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Welcome to the Ruby Community...now GTFO!

Sep 16, 2012
I’ve been in the Ruby community for about four years and I absolutely love it. I have made so many friends who are always willing to help with any questions I may have. The purpose of this blog post is to discuss a few things I’ve observed, and hopefully you’ll take away something from it.

Observe and report

There are so many different types of people in the Ruby community and the skill level ranges from brand new programmers to seasoned veterans who have programmed in many different languages before Ruby. For the most part, everyone is happy to help one another out without even thinking about it. There are times, however, where people need to step back and look at where the person needing help is coming from.
The greatest display of this is when new programmers (either to Ruby or programming in general) have questions that may have a very obvious answer. We all have to start somewhere and many veteran programmers forget what it’s like to be in the shoes of a newbie. Here are some guidelines for newbies and veterans that may help the community as a whole.

Guidelines for n00bs

Read everything you can get your hands on. Many questions that may arise have been adressed previously. Always make sure to check documentation, blog posts, and even do a little code spelunking. I’m pretty sure it isn’t possible to have too much knowledge.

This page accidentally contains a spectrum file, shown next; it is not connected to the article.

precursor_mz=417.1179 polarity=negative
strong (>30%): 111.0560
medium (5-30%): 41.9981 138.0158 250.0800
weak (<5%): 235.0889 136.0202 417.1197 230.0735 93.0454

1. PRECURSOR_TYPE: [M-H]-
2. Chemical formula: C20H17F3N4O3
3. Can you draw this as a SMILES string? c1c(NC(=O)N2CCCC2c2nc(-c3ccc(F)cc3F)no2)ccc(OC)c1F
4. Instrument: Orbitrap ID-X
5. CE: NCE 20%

Learn to search effectively. Google is your friend. I constantly forget how to do certain things in Rails and searching on Google or StackOverflow usually finds exactly what I need.
Know how to ask questions. Aaron“Tenderlove” Patterson has great tips for how he wants to see questions asked. Basically just state what you are trying to do, what results you expected, and what the actual results were. Make sure to give enough information so that people can try and reproduce the what you did. Always err on the side of too much information rather than going back and forth because you didn’t give enough.

Guidelines for veterans

Remember your roots. This is probably the biggest thing to keep in mind when helping people out. We were all new to programming at some point so don’t get upset when people ask questions that may be seem trivial.
Be awesome at answering questions. Make sure to have patience, answer questions politely and completely, and show people where they can go for further information. You want help people get to the point where they can help themselves and then help others.
Learn a new language. The Pragrmatic Programmer recommends learning one new programming language every year. This has multiple benefits but a great one is that it will keep you humble, which goes back to the first guideline.

End of the line

This blog post is meant really as a jumping off point and a way to spark some conversation about this. I hope you take something from it, either as a new Ruby programmer or as someone who’s been around the block. If you have questions/thoughts/criticisms then reach out to me on email or Twitter